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Bipolar Industries: Ethnographic Evidence and Archaeological Implications
North American Archaeologist
  • Michael J. Shott, University of Akron Main Campus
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Bipolar objects are common in archaeological assemblages. Produced by hammer-and-anvil knapping, these objects generally are classified in one of two conflicting ways: as cores or as wedges. Although most archaeologists take the first view, the second remains prevalent in some quarters, especially in eastern North American Paleo-Indian studies. Setting forth and evaluating the corollaries of both views, this article concludes that most bipolar objects—even in Paleo-Indian assemblages—are cores. It also documents ethnographic observations of bipolar reduction at some length.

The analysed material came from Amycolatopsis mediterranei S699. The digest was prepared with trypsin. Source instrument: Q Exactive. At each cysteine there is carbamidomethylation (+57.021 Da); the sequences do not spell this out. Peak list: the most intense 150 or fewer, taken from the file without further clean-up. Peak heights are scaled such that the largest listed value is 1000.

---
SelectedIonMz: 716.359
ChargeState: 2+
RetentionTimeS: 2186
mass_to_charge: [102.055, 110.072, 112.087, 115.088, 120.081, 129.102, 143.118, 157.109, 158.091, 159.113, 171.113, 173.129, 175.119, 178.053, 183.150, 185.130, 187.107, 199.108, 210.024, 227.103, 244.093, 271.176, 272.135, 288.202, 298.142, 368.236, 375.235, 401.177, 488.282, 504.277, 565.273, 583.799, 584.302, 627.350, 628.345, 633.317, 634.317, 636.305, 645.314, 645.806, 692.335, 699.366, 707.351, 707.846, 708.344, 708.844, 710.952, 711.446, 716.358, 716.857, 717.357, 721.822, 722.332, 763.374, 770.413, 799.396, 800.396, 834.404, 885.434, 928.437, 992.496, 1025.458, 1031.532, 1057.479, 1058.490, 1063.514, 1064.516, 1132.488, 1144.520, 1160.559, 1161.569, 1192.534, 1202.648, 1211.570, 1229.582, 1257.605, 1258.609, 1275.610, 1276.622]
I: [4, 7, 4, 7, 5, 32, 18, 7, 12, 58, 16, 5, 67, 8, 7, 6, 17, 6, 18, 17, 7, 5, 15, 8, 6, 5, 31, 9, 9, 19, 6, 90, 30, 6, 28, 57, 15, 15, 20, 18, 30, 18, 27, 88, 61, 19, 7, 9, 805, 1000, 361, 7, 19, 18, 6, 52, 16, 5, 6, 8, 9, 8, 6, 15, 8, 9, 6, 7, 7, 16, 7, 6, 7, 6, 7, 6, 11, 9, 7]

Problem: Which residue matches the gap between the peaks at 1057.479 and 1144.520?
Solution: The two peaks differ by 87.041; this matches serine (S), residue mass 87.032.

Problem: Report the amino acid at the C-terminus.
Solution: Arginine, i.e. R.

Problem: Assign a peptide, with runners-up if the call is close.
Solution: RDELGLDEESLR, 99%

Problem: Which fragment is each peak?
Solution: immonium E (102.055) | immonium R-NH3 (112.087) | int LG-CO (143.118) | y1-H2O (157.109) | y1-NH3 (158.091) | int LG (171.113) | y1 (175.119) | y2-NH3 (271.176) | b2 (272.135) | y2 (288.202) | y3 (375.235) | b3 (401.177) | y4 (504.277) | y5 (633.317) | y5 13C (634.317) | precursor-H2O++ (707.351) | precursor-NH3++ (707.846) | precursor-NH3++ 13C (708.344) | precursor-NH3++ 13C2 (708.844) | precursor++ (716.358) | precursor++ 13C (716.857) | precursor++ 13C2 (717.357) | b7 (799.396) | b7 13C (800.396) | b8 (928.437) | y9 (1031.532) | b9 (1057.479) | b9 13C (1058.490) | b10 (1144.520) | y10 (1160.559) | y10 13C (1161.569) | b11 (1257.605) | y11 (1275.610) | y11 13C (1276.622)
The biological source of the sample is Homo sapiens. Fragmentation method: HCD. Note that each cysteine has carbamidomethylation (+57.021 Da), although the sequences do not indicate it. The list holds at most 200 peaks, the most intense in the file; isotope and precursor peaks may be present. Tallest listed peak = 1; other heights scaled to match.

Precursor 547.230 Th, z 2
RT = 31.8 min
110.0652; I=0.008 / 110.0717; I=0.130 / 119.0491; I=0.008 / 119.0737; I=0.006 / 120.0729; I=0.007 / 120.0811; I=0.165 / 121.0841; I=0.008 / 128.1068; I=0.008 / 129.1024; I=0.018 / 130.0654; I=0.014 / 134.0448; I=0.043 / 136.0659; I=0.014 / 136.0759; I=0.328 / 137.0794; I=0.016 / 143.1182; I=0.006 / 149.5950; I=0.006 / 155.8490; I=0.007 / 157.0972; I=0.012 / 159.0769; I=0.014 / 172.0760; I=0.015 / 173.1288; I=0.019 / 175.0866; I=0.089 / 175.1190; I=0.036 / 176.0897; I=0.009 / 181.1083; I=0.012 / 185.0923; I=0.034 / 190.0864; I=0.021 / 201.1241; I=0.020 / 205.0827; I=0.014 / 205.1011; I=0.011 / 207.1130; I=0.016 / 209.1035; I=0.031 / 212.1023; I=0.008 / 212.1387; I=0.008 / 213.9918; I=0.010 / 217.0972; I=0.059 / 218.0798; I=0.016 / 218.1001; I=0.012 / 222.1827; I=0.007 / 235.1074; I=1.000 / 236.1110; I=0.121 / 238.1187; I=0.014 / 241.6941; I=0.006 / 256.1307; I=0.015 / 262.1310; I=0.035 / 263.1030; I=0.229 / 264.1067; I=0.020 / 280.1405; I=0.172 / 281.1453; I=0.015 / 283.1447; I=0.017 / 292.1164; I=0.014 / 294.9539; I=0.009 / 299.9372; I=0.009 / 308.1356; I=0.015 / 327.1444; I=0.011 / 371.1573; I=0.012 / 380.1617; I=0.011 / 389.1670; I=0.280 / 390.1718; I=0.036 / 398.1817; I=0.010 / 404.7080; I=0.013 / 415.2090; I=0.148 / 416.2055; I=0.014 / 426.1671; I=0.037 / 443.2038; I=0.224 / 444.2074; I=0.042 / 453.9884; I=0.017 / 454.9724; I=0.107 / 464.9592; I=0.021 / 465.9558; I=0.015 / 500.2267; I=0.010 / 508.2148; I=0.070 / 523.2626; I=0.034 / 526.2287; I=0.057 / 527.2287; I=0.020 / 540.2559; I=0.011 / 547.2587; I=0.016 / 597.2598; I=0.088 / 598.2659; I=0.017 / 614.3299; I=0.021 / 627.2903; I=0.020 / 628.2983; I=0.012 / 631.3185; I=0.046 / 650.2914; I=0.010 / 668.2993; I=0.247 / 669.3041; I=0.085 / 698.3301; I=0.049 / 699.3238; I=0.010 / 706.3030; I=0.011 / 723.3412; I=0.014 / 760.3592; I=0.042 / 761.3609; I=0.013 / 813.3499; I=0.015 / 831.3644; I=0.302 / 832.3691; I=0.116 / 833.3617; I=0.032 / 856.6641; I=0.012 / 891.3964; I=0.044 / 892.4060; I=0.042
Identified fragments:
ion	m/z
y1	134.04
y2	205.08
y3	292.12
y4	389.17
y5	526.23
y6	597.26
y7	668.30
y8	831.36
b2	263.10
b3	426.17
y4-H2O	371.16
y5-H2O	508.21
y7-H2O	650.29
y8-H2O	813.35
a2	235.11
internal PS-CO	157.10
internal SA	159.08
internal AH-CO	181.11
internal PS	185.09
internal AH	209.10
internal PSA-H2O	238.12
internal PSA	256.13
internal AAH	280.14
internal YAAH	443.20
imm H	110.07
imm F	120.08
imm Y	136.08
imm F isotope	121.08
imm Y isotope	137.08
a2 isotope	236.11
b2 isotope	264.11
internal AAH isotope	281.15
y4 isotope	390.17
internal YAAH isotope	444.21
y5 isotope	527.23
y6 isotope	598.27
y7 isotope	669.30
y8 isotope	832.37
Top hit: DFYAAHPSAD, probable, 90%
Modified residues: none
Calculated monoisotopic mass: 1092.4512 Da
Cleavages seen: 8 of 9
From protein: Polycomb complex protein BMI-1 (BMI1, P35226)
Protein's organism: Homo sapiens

Citation Information
Michael J. Shott. "Bipolar Industries: Ethnographic Evidence and Archaeological Implications" North American Archaeologist Vol. 10 Iss. 1 (1989) p. 1 - 24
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